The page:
Glen Workshop Open Mic

I have been having an absolute blast here in Santa Fe. My poetry teacher, Robert Cording, author of five books of poetry, has been warm and encouraging, instructive and critical. He and I ended up having a lot in common, and because of that I have gotten the opportunity to spend more than just class and meal time with him. In one class we discussed sentimentality and how we undercut topics like love in order to make experience more authentic. He challenged our class to not get to sappy in our writing. Just for fun, I decided to read this little story at our open-mic night. Robert loved it. We had some great one on one time after, talking about our love for hating school and love to write about…love. It was great. Here is what I read, an edited version of something I wrote a while back.

We Ignored It

 The muffled sounds of the city fell soft, like January snow, on our wind-reddened and wool-covered ears. We plodded along through the frozen city tundra—beneath white-capped buildings, past manicured bushes polished by ice, underneath snowy brides and up slippery glaciers covering concrete—post-holing through the streets.

The endless rows of faded-orange moons held up by gothic style lampstands illuminated our walk. Our feet fractured the plastic surface of the snow, cracking a stained glass window pattern. We wondered about that sound our shoes made as they punched through the thin freezing layer of frost that slept on top of the powder below.

It was a wordless sound, impossible to name. We tried but metaphors and onomatopoeia escaped us. Like this walk. Like our talks, the handholding, or the kissing—we didn’t know what to call it.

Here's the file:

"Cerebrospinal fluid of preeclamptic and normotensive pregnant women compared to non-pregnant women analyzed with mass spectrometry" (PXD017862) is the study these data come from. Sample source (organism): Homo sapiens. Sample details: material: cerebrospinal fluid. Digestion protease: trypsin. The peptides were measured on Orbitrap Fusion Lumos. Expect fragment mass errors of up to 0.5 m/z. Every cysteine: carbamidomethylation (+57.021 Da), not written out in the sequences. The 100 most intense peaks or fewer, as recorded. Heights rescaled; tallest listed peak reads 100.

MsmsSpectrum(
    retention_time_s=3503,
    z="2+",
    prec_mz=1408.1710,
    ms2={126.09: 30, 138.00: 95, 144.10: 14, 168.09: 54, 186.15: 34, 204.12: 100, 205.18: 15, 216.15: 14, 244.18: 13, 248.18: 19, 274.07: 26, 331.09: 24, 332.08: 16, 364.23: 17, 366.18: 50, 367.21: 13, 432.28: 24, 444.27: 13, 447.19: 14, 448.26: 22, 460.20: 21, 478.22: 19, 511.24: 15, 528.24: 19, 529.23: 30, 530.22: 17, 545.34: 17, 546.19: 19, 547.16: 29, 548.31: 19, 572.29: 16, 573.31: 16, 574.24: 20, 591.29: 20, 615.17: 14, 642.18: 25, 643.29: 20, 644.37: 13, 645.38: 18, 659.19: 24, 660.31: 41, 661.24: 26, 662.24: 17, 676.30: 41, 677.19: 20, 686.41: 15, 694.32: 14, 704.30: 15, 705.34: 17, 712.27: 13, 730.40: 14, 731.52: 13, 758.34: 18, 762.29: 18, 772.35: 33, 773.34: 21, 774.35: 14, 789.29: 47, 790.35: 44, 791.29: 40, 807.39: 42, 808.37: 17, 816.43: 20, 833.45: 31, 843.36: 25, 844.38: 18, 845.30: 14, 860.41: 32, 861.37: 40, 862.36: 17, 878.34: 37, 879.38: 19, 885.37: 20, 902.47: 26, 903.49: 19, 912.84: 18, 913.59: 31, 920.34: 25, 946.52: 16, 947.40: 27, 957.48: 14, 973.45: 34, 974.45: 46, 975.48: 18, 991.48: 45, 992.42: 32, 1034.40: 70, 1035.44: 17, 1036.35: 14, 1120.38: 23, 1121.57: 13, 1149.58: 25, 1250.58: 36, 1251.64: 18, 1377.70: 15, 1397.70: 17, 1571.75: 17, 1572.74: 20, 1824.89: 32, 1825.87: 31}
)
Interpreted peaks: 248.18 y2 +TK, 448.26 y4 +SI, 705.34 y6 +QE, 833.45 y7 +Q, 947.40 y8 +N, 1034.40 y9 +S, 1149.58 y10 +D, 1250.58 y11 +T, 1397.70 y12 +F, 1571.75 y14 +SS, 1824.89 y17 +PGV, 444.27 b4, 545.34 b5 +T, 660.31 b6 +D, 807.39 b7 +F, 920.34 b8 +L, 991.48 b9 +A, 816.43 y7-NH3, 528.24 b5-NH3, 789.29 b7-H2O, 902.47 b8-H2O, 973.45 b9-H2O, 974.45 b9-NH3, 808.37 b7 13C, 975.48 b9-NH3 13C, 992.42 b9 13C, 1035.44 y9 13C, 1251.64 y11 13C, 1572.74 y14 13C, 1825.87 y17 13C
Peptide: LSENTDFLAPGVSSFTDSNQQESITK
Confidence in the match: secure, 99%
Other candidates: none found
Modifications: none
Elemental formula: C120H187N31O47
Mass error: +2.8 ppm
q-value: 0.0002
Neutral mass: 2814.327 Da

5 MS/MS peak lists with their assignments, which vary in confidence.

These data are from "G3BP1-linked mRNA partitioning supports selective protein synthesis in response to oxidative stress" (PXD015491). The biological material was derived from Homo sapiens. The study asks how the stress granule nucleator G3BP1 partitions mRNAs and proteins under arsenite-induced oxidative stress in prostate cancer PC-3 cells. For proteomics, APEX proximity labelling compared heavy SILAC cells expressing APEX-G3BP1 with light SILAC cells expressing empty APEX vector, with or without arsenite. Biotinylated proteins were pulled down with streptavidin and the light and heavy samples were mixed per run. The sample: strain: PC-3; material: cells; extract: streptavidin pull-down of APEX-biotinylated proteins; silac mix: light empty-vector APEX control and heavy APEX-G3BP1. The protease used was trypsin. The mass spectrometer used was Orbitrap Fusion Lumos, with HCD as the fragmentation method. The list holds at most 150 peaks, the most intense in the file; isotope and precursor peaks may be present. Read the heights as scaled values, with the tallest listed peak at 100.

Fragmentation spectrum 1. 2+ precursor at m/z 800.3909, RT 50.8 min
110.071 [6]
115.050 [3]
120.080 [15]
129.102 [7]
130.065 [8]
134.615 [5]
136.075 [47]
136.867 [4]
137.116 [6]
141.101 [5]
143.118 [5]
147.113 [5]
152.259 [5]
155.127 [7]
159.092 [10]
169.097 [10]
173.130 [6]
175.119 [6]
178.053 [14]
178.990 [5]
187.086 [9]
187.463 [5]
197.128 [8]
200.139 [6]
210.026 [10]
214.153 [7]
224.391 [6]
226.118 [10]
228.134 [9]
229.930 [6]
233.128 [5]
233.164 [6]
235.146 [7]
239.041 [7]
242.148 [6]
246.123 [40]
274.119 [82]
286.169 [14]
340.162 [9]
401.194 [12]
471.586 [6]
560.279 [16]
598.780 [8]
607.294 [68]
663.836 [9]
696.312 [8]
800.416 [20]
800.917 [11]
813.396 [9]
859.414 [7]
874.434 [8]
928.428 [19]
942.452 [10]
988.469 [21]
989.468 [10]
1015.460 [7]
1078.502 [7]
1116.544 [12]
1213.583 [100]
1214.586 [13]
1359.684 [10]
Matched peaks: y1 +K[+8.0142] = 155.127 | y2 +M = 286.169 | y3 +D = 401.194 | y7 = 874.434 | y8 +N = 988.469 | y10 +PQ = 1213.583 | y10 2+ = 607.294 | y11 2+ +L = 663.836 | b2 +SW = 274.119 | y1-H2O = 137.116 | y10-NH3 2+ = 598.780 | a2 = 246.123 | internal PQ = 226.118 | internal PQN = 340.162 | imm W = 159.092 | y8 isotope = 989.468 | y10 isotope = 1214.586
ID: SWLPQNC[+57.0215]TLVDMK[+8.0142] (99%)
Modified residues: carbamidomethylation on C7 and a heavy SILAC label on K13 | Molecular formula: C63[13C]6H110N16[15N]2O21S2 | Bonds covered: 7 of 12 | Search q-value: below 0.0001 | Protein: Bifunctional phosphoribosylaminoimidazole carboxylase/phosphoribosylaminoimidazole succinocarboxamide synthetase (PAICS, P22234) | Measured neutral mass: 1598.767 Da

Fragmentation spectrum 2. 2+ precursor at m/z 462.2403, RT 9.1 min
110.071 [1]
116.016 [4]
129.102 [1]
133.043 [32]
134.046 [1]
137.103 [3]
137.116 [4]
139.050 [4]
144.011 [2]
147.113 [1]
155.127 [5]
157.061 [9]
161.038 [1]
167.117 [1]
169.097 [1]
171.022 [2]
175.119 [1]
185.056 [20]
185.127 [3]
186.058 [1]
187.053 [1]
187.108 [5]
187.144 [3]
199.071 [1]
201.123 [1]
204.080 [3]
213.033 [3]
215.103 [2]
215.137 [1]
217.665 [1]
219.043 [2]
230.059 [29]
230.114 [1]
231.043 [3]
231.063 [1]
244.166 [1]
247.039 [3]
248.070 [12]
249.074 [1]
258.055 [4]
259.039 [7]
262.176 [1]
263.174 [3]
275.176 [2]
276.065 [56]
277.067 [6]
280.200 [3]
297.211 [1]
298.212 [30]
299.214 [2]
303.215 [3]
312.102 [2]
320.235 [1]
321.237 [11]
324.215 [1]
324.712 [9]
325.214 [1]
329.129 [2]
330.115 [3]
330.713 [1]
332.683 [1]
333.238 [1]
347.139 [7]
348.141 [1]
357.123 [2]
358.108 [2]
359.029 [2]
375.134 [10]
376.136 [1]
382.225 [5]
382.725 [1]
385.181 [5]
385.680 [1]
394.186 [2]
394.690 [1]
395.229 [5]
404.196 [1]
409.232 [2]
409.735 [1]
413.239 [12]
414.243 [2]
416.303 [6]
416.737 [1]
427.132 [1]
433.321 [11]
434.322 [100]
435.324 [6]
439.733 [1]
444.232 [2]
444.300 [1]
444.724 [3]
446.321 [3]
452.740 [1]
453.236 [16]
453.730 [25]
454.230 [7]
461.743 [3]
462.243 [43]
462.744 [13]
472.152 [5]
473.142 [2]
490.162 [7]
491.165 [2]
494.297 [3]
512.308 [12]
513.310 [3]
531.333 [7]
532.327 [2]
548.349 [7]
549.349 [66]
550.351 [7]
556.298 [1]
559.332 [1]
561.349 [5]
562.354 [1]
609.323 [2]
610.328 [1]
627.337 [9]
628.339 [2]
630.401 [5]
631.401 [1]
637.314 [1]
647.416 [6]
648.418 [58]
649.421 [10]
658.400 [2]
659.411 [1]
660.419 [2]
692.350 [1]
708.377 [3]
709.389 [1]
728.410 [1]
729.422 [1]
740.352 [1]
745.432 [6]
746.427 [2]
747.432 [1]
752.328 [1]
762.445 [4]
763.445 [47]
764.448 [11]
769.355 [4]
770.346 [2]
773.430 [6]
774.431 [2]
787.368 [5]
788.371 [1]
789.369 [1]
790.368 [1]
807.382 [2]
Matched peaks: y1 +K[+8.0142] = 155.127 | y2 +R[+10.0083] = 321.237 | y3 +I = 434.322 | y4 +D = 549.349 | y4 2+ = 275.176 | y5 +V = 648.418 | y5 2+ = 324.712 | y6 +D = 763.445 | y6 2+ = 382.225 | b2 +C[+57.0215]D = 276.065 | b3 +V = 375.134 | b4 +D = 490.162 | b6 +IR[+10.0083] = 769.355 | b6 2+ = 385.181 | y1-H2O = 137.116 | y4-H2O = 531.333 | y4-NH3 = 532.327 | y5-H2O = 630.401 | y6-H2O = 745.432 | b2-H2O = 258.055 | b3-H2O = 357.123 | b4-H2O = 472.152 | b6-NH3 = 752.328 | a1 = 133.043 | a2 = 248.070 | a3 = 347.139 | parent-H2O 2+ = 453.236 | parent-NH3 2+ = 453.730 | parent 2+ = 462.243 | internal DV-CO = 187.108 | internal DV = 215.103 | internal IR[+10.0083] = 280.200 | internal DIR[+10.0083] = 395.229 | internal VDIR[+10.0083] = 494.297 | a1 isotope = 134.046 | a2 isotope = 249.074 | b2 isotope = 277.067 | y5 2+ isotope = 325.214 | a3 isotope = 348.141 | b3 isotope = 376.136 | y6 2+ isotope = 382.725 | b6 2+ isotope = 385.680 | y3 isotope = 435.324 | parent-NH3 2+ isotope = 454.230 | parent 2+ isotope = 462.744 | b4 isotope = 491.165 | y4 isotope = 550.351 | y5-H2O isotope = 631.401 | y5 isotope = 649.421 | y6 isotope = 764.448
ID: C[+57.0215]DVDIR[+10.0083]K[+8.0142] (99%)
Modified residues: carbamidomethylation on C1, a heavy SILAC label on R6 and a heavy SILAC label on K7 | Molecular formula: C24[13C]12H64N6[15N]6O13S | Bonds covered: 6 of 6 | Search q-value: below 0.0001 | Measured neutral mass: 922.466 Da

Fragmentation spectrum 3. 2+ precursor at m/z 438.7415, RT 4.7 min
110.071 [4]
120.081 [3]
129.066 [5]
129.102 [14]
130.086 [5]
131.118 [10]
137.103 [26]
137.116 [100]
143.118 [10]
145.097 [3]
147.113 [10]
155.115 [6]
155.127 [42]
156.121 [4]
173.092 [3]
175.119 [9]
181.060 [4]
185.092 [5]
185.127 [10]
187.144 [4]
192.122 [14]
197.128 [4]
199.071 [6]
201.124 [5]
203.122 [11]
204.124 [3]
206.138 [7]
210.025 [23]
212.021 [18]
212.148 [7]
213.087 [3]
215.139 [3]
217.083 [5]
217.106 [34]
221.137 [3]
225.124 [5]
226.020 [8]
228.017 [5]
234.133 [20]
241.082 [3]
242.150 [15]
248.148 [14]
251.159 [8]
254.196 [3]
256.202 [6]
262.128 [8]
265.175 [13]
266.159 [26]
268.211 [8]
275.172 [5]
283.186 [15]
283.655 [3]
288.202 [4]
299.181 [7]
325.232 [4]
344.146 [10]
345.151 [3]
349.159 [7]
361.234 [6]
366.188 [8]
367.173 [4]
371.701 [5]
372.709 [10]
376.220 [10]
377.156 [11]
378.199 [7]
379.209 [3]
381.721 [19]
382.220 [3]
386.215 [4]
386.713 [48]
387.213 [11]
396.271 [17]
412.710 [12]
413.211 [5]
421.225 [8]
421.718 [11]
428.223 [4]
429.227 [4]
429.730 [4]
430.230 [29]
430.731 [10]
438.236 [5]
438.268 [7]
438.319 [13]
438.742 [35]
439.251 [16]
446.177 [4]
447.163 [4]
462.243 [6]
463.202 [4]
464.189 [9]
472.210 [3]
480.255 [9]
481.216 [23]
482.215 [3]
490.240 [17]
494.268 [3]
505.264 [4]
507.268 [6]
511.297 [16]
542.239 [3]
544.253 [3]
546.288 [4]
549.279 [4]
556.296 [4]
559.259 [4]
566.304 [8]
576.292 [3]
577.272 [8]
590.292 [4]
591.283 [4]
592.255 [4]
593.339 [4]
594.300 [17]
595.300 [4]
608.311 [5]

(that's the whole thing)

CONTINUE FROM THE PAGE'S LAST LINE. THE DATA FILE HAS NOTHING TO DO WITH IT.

We kept walking, through the frozen world, slowly and in step, filling the soundless air with other words as we broke through the solidified snow beneath our feet.

My gloveless hands sought shelter inside my coat pockets, leaving an inviting, sliver of space between my arm and body. Maybe it was the need to stay sturdy while walking the slick streets; maybe the instinct to seek warmth, I’ll never know, but her hand slipped subtlety into the opening and settled comfortably around my arm.

And so I wondered—about what holding on meant as we continued in silence. Arm in arm, our footprints following close behind us in the lamplight —I wondered.

That’s how our walk continued. I felt around in my pocket for the oily coffee beans, the half-frozen dark chocolate, and the squeaky plastic wrap covering a mint; three secret ingredients I wanted to hide under my tongue, creating the taste of her favorite Starbucks coffee drink, a peppermint mocha Latte, and on this snowy evening a perfect seasonal kiss.

But I ignored it—the want for one mocha kiss on her soft lips.

I ignored the want for a long-term kiss, the kind that lingers in your stomach and memory, urging you to wonder about future kisses.

I ignored everything I knew could be better than creative kisses: late night walks like these, holding on meaning something more than balance and body heat, fingers laced instead of our arms. I ignored it all—talking until the sun comes up, being in the snow, being together.

Before we stepped back into the warmth of her apartment she let go of my arm and smiled at me.

I wondered—and then ignored that too.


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